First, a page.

Yes I have been a carer, many more times then I wish I had. Now you will be judging me, thinking “How awful for her to say that, does she not have feeling or compassion?”
Well come to what conclusions you wish, for I know I did the best I could during those times. Unless you’ve walked in my shoes, experienced what I have, ridden the emotional rollercoaster I have lived, you have no right.
Let me give you some insight into caring, into providing 24 hours care to someone who you love during a terminal illness. Easy you say? Actually, if you think that then you certainly need to keep reading.
Lets take a walk back in time, back to the year 1994…Christmas time.
This year I had a great gift, my father was diagnosed with lung cancer. Think a minute on the implications of this announcement at this time of year. Just for a minute try and actually feel the full range of emotions from sadness, devastation, loss, grief, hopelessness…great Christmas gift huh?
So now we have a family in an emotional mess, knowing full well that there is no cure for cancer, knowing that lung cancer has one of the highest death rates of all cancers, knowing we were on borrowed time.
With both my mother and I being nurses, we looked after my father at home where he died in 1995, not even 12 months post diagnosis.
Yes he did the radiotherapy, we suffered as much as he did, we suffered his temper, his frustration and his pain 24 hours a day. Plus having to grieve. Yes, when someone you love is diagnosed with a terminal illness the grieving process begins immediately; inevitably life as you know it is on borrowed time, you know that you will lose that person regardless.
Turn the clock forward to 2005, history has a bad habit of repeating…
Yes, once again it’s Christmas. Yet another wonderful gift, my mother is diagnosed with Multiple Myeloma, yes, cancer , this time a blood cancer which affects the blood marrows ability to maintain blood cell production. This time I’m alone, I know there is no cure, I know I will lose Mum, it’s just a matter of time.Once again good old grief kicks in, but this time I am faced with being the sole carer, the only one who will provide the care to my Mum 24 hours a day 7 days a week. Caring has far greater implications then just attending to the everyday needs of the physical, it also incorporates the emotional, the psychological, the spiritual.
Stop and think for a minute how you would feel if you had to listen to someone you love beg every day for you to let them die. You are already in a constant anxiety state, constantly fear “Is today going to be the day?” do you truly know what it’s like to fear the phone ringing when you’re at work, fear because just perhaps your loved one has passed. Do you know how it feels to wake up every morning and wonder if you’re going to find your loved one dead in their bed?
Besides that, you’re already severely sleep deprived because your loved one needs something, needs medical assistance or needs comfort all through the night. Exhaustion becomes your greatest friend, friend because it’s with you all the time.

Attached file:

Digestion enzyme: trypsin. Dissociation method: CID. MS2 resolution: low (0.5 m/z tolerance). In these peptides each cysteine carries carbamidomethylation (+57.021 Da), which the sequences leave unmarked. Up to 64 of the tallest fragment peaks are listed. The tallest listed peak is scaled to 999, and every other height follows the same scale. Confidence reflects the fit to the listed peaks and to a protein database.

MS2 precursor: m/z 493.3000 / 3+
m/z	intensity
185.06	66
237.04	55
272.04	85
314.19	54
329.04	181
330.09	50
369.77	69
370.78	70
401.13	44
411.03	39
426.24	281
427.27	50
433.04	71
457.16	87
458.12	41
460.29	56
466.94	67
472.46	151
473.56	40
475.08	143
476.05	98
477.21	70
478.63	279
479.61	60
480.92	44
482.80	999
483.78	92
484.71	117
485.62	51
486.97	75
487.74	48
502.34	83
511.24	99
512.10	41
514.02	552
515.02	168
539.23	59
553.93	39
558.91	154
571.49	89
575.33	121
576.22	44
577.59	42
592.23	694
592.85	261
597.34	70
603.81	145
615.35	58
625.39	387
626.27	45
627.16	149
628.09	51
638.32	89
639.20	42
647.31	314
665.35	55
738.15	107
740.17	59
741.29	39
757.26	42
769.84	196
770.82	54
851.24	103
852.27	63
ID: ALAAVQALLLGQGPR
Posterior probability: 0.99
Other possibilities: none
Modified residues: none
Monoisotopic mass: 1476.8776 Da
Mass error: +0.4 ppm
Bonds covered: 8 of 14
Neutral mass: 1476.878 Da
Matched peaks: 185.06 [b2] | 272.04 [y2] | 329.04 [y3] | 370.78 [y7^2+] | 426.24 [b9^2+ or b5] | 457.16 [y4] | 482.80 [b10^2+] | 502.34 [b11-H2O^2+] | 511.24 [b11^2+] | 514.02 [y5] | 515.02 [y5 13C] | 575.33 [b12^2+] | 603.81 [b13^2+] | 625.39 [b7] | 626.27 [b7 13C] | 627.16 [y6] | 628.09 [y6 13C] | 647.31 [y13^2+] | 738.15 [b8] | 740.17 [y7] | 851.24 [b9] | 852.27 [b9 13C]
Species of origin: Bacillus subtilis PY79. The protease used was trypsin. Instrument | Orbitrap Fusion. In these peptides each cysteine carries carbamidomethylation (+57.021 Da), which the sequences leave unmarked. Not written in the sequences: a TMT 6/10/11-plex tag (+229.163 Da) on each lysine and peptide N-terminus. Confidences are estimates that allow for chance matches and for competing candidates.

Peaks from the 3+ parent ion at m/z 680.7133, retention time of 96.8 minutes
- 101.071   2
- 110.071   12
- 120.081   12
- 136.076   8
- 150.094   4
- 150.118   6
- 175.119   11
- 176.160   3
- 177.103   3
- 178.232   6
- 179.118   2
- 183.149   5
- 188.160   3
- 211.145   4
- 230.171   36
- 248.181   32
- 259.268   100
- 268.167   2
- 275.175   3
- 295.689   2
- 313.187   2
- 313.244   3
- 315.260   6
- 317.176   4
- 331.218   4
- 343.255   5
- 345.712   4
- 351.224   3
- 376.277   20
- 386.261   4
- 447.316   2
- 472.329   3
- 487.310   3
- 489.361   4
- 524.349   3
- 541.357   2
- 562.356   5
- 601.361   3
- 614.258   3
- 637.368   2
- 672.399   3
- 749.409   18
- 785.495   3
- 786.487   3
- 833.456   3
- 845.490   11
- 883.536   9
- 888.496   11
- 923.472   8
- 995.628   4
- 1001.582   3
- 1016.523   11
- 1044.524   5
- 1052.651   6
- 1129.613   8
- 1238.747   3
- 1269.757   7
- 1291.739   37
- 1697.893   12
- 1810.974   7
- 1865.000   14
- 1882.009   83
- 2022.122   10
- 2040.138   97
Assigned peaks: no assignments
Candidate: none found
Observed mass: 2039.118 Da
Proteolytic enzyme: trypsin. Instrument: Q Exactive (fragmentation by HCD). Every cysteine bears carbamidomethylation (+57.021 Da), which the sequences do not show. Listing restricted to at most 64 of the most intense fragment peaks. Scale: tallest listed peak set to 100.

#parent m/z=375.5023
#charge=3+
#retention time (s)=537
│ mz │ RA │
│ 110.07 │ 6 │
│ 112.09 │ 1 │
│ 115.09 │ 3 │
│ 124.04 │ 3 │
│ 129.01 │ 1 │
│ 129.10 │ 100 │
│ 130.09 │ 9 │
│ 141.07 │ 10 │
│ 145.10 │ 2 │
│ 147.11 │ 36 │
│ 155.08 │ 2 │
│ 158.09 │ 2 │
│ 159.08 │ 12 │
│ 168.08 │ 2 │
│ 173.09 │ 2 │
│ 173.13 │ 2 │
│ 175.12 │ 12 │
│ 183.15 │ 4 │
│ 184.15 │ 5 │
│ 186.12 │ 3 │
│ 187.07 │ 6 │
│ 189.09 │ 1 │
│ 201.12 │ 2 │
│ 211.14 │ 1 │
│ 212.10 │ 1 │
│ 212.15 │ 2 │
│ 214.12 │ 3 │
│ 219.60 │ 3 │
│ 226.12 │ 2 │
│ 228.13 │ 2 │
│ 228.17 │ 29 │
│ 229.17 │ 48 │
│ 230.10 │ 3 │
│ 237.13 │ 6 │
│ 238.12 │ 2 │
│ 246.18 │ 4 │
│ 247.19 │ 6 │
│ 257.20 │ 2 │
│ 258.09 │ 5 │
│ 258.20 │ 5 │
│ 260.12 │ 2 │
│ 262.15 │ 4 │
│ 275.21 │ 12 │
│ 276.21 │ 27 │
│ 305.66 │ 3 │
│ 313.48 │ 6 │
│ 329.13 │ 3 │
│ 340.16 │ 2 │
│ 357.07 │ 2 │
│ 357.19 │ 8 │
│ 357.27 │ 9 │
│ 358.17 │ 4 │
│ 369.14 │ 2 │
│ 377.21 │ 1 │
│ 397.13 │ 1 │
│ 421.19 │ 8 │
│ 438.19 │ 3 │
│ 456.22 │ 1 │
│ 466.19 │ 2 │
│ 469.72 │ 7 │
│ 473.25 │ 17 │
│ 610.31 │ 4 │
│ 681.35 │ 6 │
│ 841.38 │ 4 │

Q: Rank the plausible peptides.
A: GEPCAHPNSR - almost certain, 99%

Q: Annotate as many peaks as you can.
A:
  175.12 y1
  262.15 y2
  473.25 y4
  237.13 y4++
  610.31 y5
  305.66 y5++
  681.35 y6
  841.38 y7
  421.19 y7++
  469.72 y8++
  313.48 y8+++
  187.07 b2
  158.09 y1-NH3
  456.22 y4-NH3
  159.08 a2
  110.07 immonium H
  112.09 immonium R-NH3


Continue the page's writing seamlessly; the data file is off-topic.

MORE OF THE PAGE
No, I didn’t always have the greatest amount of patience with my mother, we had some horrific arguments and no she was not always easy to deal with as her illness progressed, in fact our arguments used to end with her saying “you want me dead”. As if I was not going through enough pain and grief.You see people who are terminal also experience many stages on an emotional level, stages us carers find it difficult to deal with, stages that scare us.
Even being a registered nurse, a trained health professional, you could say well you have the training and knowledge to cope with this. Hello, this is my mum, not some patient I do not know from a bar of soap. Bottom line is I had a hard job dealing with my own grief, pain and exhaustion and then lump on top of that the pressure of not knowing, the need to provide care for all aspects of her being, not a conducive mix to staying healthy and alive.
Again lets move forward to 2007…the end of July.
Mum was officially in remission,she was feeling great and beginning to live again, we both were, things were looking great, we’d planned our future, set some common goals, I could actually shake off the feeling of being in constant limbo and feel like I had a future. Yes, when being a fulltime carer 24/7, you are in limbo, you cannot plan, cannot hope to dream because you know that at any time these can be easily shattered.
Mum got a virus, developed into pneumonia, the extensive chemotherapy and the stem cell transplant had diminished her immune system to zero, leaving her highly susceptible to anything.
Within 5 days I was sitting in intensive care with the head medical practitioner explaining to me why I needed to turn off the life support which kept my mother breathing. Total organ failure. The only thing that was keeping her alive was a machine, the only fully functional organ left was her brain.
Well, I’ll leave you to imagine what that was like, imagine because unless you’ve been there one that you really would not know…
And know I ask who will care for the carers? Does anyone?
© 2008J Picken